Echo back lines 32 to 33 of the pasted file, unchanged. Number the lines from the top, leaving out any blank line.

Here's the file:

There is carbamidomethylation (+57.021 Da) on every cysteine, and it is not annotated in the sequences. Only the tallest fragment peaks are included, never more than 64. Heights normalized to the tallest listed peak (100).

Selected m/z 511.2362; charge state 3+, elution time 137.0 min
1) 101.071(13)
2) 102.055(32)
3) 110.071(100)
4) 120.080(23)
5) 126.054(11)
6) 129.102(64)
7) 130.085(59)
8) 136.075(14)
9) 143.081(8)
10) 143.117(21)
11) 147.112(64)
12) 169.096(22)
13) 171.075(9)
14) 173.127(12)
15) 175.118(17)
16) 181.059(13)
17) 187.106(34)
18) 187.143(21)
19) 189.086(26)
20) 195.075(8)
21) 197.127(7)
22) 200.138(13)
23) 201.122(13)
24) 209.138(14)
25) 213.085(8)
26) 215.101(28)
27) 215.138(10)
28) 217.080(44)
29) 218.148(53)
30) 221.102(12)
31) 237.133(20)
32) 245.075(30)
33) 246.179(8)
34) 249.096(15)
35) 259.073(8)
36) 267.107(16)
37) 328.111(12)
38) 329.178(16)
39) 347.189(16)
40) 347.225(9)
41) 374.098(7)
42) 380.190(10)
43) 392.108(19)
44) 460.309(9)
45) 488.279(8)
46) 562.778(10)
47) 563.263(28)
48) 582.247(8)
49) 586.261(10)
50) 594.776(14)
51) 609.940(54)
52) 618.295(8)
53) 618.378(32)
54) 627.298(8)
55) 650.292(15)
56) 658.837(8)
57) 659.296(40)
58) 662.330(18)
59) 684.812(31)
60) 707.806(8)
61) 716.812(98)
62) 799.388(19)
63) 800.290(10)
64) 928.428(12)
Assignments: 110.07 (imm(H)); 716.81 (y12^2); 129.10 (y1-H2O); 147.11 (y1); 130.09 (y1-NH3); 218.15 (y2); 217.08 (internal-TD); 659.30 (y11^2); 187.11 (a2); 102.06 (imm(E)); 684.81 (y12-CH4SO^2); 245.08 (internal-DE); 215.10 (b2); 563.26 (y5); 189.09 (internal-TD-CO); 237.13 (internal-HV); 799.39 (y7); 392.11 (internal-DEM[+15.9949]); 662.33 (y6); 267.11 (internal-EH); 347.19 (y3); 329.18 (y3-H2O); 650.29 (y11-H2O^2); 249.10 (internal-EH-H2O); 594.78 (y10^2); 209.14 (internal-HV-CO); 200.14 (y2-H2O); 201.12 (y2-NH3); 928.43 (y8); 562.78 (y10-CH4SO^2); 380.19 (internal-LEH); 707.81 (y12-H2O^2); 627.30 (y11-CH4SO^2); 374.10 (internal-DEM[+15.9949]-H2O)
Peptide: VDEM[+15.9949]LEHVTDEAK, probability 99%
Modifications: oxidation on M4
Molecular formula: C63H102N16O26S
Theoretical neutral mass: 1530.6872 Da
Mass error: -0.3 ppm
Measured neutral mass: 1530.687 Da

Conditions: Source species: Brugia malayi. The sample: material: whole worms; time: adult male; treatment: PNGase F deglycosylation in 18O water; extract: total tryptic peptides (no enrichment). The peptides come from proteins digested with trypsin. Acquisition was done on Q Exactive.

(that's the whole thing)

30) 221.102(12)
31) 237.133(20)